Senegalese leader Abdoulaye Wade
Senegal's Abdoulaye Wade called on the West to do more
Those who write weblogs have to be very careful to stay away from contentious issues, and of course many websites are blocked by the government, and traffic is carefully monitored.

But perhaps the feeling of being part of a privileged group, inside a closed society which would not normally grant us these freedoms if we were visiting as tourists or working here, can help us appreciate what is happening to the internet at the moment.

The net is, in many ways, the distilled essence of liberal democracy, designed to support free expression and open communication, allowing all voices and - at a technical level - all applications to be heard as equals.

You don't need permission to speak or share or write a new program and make it available.

But the internet is not coping well with its new position as the core technology of the information society.

The technical discussions about domain names and addressing, which were the core of the argument over Icann, quickly became politicised when it was realised that closed societies like China, Iran and Saudi Arabia saw control of the domain name system as a way to control content and access too.

As the net's population grows to include more people from less developed countries the argument over how it retains its democratic nature will become even fiercer.

Preserving freedom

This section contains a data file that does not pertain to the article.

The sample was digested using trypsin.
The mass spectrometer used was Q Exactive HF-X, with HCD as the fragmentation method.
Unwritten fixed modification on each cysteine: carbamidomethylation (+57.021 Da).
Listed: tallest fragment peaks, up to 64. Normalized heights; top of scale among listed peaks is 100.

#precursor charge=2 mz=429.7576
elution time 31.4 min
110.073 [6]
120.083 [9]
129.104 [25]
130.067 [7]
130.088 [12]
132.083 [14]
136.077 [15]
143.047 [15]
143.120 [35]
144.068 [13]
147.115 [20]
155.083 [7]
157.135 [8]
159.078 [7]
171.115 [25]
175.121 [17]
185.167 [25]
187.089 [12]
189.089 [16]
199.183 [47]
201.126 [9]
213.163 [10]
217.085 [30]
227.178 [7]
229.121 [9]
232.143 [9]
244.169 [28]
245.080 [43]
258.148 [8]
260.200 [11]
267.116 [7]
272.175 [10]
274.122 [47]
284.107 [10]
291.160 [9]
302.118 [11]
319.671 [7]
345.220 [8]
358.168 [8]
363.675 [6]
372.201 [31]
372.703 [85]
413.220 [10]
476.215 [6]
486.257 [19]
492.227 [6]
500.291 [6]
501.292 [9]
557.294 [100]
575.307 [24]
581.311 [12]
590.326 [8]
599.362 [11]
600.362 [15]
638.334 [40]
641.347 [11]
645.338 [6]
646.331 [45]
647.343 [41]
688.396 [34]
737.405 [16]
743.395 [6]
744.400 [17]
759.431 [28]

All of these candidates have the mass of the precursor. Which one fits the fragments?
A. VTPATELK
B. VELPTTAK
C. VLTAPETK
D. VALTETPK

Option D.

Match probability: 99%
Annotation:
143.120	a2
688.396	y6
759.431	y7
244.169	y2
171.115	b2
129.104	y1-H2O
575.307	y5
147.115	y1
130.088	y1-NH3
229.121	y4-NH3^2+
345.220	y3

Hosting WSIS has not made Tunisia freer or more open. In fact, the endorsement we have provided by being here may even help sustain the government of President Zine el Abidine Ben Ali.

But in the long-term, if every time we talk about Tunisia we remind people that it hosted a summit dedicated to free expression, and point out its failure to live up to its international obligation, then it may help those who want to reform Tunisian politics.

Reporters Without Borders demo
Reporters Without Borders highlighted net censorship
In the same way, having so many net activists here with the politicians has not done a great deal to persuade them that the internet's values are ones that they must work hard to preserve.

The final statement of the Tunis Agenda for the Information Society is as much a framework for control of the ways the net is used as it is a call for "the freedom to seek, receive, impart and use information".

But perhaps, just perhaps, those delegates from open societies will reflect that their experience inside the UN bubble at Tunis parallels the internet's position within the political system generally.

And if we remind them why the net's core qualities of openness and freedom are fundamental to its success, now and in the future, they may be a little more willing to listen to our arguments.

The net embodies certain values and ways of thinking that many societies, even the UK, find difficult to deal with.

These values are worth preserving, but that will not happen automatically. It takes political will. And although they can be contained within a bubble for a bit longer, that can't last forever.

Let's hope that as the politicians head out of Tunisia, they have a little more insight into what really makes the net work, and that they ensure that it is preserved as the information society develops.

Bill Thompson is a regular commentator on the BBC World Service programme Go Digital